It is hard to believe that it was almost ten years ago I witnessed a CNC router in action for the very first time. I was fascinated and simply had to have one! Although I had been in the creative end of the three dimensional sign business for most of my life I didn't really know what I would do with one of these machines - but I just knew it could do fantastic stuff.

Along with the CNC router I discovered the wonderful material called Precision Board and the glues, primers and other companion products they offer. Since then we have gone through many tons of the material using it in most signs and projects we tackle. This journal will chronicle our many adventures both past, present and future. I'll talk from the perspective of someone who pushes these products to the creative limit on a daily basis. I'll be adding to the stories two or three times each week. -dan

Sunday, March 20, 2011

Laminating a structural steel frame inside a sign

The Black Forest Steak House sign is now in full production in the shop. The design was done just before Christmas but didn't get the green light and deposit until a month ago. Then it had to wait for it's turn in the cue. The MultiCam has been busy for a long while.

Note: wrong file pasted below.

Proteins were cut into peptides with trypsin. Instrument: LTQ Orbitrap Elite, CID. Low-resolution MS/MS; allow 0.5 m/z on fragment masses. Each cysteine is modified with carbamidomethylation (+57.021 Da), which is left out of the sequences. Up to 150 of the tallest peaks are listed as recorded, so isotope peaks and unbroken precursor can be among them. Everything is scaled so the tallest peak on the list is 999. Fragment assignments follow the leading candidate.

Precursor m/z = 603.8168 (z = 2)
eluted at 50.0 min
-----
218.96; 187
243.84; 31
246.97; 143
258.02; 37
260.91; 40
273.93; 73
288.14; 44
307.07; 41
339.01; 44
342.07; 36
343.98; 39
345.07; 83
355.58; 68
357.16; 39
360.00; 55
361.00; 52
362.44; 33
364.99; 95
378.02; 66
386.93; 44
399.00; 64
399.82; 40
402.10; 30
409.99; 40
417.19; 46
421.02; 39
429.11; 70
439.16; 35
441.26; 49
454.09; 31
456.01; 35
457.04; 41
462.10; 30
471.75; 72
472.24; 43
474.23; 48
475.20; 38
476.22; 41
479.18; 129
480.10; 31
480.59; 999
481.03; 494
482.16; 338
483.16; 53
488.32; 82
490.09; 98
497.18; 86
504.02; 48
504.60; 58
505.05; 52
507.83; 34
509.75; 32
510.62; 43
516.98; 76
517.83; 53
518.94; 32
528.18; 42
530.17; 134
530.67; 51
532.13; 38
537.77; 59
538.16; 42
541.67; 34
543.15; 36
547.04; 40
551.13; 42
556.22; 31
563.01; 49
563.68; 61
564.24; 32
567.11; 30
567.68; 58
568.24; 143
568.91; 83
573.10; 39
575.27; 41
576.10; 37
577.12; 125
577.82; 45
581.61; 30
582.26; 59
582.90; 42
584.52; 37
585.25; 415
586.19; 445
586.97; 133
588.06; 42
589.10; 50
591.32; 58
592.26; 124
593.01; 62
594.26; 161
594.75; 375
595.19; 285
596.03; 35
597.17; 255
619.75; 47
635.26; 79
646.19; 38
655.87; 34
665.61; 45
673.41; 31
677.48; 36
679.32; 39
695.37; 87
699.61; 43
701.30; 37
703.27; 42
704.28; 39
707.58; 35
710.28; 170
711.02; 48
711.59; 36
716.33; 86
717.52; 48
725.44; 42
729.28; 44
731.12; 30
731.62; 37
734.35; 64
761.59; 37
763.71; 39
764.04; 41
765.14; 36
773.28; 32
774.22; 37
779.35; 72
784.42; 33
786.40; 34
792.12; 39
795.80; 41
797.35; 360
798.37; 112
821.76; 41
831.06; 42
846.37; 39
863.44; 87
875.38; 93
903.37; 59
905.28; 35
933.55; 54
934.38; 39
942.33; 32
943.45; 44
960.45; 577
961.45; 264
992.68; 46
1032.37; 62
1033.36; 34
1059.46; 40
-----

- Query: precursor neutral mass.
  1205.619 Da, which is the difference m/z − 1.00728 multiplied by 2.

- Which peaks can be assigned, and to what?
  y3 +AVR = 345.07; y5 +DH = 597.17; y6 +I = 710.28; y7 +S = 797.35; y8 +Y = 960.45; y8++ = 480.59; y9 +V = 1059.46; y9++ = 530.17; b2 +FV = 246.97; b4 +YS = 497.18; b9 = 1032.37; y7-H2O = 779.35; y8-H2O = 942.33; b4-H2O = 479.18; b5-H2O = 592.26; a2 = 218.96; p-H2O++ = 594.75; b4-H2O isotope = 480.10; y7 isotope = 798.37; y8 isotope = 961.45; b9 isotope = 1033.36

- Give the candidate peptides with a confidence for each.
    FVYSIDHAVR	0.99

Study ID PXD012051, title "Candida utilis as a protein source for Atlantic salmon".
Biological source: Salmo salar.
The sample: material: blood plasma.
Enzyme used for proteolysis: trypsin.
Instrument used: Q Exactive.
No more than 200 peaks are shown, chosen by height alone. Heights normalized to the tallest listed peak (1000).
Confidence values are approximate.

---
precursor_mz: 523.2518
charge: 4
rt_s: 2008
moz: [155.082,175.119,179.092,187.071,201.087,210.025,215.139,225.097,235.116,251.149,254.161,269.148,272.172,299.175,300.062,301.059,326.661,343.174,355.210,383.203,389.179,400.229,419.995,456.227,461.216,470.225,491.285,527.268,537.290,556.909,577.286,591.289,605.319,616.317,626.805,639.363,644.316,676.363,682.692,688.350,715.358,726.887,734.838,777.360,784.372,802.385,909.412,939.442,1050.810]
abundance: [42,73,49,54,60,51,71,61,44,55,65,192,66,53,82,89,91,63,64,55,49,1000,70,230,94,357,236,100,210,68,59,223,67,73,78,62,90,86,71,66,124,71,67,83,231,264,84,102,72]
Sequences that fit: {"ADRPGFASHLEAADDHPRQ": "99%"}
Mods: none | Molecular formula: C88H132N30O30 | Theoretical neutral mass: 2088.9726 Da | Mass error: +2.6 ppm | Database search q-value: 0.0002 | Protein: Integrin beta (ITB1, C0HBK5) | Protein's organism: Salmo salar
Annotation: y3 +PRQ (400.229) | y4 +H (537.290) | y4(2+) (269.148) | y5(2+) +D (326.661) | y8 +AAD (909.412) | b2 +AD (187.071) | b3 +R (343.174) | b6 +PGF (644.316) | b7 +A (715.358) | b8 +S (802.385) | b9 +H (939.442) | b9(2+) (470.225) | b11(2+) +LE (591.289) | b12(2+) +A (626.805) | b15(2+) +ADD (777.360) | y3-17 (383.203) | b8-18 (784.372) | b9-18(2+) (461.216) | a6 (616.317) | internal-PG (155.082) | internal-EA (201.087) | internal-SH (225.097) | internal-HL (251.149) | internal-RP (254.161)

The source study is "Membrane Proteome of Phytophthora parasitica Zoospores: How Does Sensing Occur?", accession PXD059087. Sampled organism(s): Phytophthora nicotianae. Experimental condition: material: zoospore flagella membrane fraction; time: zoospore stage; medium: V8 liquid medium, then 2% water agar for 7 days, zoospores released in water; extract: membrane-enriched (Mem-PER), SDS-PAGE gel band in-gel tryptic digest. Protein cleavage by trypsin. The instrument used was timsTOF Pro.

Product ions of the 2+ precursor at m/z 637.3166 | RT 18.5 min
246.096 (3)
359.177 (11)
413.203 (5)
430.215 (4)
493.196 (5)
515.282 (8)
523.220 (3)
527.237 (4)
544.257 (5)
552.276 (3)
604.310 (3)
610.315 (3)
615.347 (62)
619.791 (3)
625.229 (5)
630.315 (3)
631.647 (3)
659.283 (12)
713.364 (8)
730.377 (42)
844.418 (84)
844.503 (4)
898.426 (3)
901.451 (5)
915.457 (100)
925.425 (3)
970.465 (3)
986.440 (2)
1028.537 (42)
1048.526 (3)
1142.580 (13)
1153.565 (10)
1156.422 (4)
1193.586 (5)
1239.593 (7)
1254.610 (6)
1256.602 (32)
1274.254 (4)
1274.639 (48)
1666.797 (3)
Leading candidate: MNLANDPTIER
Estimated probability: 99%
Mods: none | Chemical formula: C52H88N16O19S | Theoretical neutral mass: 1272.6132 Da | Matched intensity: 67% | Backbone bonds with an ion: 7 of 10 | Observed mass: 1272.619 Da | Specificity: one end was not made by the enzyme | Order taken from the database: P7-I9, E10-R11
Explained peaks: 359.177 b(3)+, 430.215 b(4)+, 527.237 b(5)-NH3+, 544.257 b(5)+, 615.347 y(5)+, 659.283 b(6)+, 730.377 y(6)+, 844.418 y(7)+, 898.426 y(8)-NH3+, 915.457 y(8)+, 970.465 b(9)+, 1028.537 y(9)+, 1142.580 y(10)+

The sign was routed in seven layers of Precision Board. The two main faces and the top trim were from 2" thick material, while the balance was done using 1.5" thick material.

As soon as they came off the router I mocked them up to see how it looked together and to let me plan an idea of how I was going to put it together and also to measure up for the knight who would be the next phase of the project.

We leaned the signs pieces on my truck and then gave them a good pressure wash to get rid of the fine dust that would prevent a secure gluing. Cody is my new part time helper and he did a wonderful job! We bundled him up with rain gear before we started to keep him dry and warm. Cody washed the in between truck parts when the signs were out of the way.

The first order of business was to weld up a rectangular steel frame that would be laminated inside the sign. I cut out half round shapes by each location for the mounting studs. This gave me room to weld the bars in place in situ after drilling holes from the sides to insert the solid steel rods.

I used plenty of countersunk screws to hold the many layers together until the glue dried.

I'll even up the edges if the signs with the die grinder while it is still on the table, then weld on the bracket so I can temporarily fasten the sign to a temporary stand in order to work on it safely. The knight will be a combination of routing and sculpting.